Seven decades ago, in August 1942, the United States launched its first counteroffensive to stem a seemingly relentless Japanese advance across the South Pacific. American planners focused on the risk posed by a new Japanese airfield on the little-known island of Guadalcanal.
In this battle, waged by the ships and aircraft of the U.S. Navy, the 1st Marine Division (and eventually the Army’s Americal Division) stopped the Japanese advance cold. In a hard-fought, grueling, seven-month land, air and sea campaign, America forced Japan to retreat. The long road to Pacific victory had begun.
But the Guadalcanal campaign was about far more than just pitched combat ashore and point-blank naval engagements in the aptly named “Iron Bottom Sound.” The campaign was also about the Marine Corps and Navy shedding the last vestiges of peacetime routine, bureaucratic processes and quaint prewar notions of how warfare was to be conducted.
As James Hornfischer relates in his masterful work “Neptune’s Inferno: the U.S. Navy at Guadalcanal,” it was also about the Navy and Marine Corps shaking off “a fatal lethargy of mind” to adapt at a prodigious pace and absorb hard-won lessons while pitted in sustained combat.
The sea services were adapting to new types of warfare, including how to conduct amphibious assaults, carry out combined air operations and effectively command and control forces and operations spread over thousands of miles of ocean. They were also adapting to new kinds of powerful technologies, such as radar — which few senior officers initially understood how to effectively employ — and electronic fire control systems never before used in combat.
The learning curve for Marines and sailors at Guadalcanal was steep, but it paid off in every subsequent Pacific campaign.
The echoes of Guadalcanal continue to resonate for the Navy and Marine Corps in 2012 as they find themselves thinking anew about political and military changes in the Asia-Pacific. Numerous studies, reports and Pentagon strategies in recent years have concluded that America’s long-term security and economic interests are inextricably linked to events in the Pacific. China’s meteoric economic rise and corresponding increases in military and naval modernization only increase the import this region will exert on America’s future security.
These echoes are not just theoretical musings about past battles. Much of the strategic discourse in Washington these days revolves around the emerging operational challenges posed by the proliferation of anti-access/area-denial (A2/AD) strategies being pursued by many nations and the counterstrategy, like Air-Sea Battle (ASB), that U.S. forces might use to overcome this threat. A striking case can be made that America faced similar operational challenges at Guadalcanal and prevailed.
A few examples of how the Guadalcanal campaign closely parallels today’s operational challenges serve as a useful reminder that history provides valuable insights that can help inform current thinking and planning:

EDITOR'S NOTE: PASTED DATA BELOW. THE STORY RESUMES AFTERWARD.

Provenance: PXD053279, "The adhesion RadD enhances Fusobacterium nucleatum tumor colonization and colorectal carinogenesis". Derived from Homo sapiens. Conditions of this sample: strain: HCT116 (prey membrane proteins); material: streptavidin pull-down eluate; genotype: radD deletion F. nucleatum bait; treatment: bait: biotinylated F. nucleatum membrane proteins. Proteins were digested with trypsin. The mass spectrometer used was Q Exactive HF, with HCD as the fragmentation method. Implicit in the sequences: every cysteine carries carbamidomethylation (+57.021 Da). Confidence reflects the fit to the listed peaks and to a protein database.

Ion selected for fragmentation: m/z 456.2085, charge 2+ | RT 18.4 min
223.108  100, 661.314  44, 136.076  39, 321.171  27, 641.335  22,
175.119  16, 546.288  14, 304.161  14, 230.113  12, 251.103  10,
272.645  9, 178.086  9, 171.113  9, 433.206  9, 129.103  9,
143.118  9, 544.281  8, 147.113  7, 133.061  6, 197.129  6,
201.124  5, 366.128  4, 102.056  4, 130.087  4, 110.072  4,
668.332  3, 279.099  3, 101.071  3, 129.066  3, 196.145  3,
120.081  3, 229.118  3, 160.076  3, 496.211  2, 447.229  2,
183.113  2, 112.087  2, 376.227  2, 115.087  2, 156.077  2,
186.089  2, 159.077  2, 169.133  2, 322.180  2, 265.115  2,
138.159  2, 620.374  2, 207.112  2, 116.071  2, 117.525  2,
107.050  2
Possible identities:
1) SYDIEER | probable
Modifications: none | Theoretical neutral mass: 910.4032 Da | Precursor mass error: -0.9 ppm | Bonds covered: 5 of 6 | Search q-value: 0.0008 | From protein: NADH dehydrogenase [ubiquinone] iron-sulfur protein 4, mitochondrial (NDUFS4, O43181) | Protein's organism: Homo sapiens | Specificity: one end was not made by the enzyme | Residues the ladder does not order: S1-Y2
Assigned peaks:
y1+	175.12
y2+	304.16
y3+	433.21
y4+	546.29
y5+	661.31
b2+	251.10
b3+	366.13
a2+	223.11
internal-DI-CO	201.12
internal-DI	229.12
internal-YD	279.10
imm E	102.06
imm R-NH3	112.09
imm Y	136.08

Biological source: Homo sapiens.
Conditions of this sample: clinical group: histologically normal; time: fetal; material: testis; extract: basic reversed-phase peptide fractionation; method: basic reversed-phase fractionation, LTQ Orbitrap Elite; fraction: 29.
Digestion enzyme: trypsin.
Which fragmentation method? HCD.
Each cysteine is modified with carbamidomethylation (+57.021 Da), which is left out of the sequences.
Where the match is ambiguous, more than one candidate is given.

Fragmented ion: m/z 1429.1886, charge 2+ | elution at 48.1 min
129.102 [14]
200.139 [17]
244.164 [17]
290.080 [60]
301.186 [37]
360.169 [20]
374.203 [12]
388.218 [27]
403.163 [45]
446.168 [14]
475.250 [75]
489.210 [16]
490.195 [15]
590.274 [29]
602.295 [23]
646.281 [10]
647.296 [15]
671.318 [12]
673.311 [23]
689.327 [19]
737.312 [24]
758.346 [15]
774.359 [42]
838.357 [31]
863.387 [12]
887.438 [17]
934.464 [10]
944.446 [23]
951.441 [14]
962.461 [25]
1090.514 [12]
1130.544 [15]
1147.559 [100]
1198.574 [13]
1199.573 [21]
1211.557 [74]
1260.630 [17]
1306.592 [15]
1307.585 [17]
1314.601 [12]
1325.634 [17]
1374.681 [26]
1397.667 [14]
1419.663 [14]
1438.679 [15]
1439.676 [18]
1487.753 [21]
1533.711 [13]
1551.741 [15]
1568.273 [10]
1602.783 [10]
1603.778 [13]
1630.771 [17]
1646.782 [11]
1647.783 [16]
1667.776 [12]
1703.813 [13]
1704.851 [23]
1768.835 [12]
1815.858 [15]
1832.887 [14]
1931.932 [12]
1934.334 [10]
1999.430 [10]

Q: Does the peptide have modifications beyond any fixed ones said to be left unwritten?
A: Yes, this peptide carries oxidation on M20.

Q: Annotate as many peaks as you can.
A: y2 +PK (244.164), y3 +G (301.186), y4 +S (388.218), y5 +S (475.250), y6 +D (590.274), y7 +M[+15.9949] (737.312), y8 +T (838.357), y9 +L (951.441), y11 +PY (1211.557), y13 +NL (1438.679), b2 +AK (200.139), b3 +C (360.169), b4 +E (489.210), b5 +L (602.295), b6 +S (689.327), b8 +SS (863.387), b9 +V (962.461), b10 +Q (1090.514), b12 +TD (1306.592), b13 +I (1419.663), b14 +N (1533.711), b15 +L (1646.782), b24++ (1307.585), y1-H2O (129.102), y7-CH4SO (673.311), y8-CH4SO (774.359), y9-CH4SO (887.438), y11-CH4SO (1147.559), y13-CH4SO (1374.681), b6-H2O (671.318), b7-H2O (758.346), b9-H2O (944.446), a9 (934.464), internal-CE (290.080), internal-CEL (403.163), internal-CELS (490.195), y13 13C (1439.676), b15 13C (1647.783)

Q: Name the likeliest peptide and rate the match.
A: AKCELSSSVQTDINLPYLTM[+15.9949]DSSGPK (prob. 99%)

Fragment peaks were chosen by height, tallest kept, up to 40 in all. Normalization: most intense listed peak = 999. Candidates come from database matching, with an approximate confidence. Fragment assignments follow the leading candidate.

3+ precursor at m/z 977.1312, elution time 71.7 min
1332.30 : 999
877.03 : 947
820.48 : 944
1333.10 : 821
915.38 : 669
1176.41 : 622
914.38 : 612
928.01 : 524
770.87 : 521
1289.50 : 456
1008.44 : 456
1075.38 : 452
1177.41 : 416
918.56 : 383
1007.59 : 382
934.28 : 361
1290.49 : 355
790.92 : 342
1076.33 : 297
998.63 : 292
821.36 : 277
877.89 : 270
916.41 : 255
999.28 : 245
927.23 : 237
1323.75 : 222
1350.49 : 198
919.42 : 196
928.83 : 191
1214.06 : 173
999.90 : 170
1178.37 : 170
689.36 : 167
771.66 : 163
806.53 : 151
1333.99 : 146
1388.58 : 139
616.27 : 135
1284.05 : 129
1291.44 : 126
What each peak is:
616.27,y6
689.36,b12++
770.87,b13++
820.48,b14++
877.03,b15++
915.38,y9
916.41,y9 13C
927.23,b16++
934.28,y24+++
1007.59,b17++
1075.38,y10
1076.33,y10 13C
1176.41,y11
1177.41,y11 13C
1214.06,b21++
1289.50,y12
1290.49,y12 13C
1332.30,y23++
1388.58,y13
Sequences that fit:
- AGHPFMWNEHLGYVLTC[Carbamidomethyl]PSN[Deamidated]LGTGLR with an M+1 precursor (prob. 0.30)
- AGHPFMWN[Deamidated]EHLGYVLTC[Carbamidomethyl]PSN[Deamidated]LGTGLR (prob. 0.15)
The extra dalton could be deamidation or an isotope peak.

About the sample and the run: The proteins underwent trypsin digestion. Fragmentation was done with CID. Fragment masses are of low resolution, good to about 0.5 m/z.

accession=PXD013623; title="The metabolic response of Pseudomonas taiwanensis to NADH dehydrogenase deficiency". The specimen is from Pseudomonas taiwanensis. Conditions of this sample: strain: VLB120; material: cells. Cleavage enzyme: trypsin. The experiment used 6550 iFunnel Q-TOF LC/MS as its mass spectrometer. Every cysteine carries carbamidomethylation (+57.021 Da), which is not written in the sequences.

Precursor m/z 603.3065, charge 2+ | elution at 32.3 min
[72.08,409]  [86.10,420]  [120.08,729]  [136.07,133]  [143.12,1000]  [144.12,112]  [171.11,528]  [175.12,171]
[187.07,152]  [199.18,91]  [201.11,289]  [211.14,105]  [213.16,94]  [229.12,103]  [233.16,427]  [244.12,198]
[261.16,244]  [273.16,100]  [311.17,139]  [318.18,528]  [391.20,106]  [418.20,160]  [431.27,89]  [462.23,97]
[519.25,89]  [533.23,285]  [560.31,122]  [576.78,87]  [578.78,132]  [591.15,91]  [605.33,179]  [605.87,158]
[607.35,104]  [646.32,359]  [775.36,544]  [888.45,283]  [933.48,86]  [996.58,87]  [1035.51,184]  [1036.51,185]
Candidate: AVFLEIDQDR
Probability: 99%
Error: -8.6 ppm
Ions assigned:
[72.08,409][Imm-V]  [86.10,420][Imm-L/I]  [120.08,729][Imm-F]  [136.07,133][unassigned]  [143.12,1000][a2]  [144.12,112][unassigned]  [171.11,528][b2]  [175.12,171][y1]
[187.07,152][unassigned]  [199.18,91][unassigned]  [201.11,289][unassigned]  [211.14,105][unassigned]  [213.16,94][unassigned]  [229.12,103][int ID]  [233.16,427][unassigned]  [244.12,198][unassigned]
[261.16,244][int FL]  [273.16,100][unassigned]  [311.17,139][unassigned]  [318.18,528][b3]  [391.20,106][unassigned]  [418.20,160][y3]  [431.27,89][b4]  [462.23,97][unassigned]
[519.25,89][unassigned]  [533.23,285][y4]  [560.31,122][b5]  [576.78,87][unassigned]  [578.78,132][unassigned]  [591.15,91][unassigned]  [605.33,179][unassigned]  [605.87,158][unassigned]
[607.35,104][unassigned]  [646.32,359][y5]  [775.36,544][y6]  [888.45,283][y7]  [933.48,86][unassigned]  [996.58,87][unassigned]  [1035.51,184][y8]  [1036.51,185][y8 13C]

A2/AD is not new. To carry out Guadalcanal landings and stay there, the Navy and Marines were operating well within the Japanese zone of fortified islands and whose forces and ships initially outnumbered U.S. forces. The Navy/Marine Corps’ nascent Single Naval Battle concept is a new attempt to address this challenge from a holistic view. But U.S. naval forces have successfully met and overcome the A2/AD challenge in the past.
Likewise, ASB is not revolutionary. In its essence, ASB is about ensuring the most effective meshing of capabilities, training, doctrine and thinking to overcome an adversary’s A2/AD strategy. At the time of Guadalcanal, this was all about combined arms — melding sea, air and ground capabilities and then synchronizing their use in combat. This was not easy to perfect.
Time and distance still matter, especially in the Pacific. This is an immutable characteristic of operating across this vast region. It was a constant concern in World War II and is an issue in any future operation, despite the reach of modern weaponry.
Logistics, logistics, logistics. U.S. forces on Guadalcanal were at the extreme end of the U.S. logistics chain, and ensuring a steady supply of men and materiel proved problematic. Future operations will likewise occur at the far tip of the U.S. logistics chain, and resupplying forces when bases, ports and the logistics ships themselves could well be under attack requires fresh approaches and an honest assessment of the health of the U.S. defense industrial base.
Understand your enemy. American forces consistently downgraded Japanese naval skills in terms of night operations, torpedo attacks and tactics, which resulted in the sinking of 24 major warships over the course of the seven-month campaign. To succeed, U.S. forces must redouble efforts to understand how potential adversaries think, plan and fight.
Change is the watchword for the Pacific as the U.S. “rebalances” its force posture after a decade of war ashore in Iraq and Afghani-stan. The Navy is planning to base 60 percent of its force structure in the region, and Marine brigades will rotate to Australia for training. Other changes will come, yet the lessons of Guadalcanal still echo with each of these deployments.
By Robert Holzer, a senior national security manager with Gryphon Technologies. The views expressed here are his own.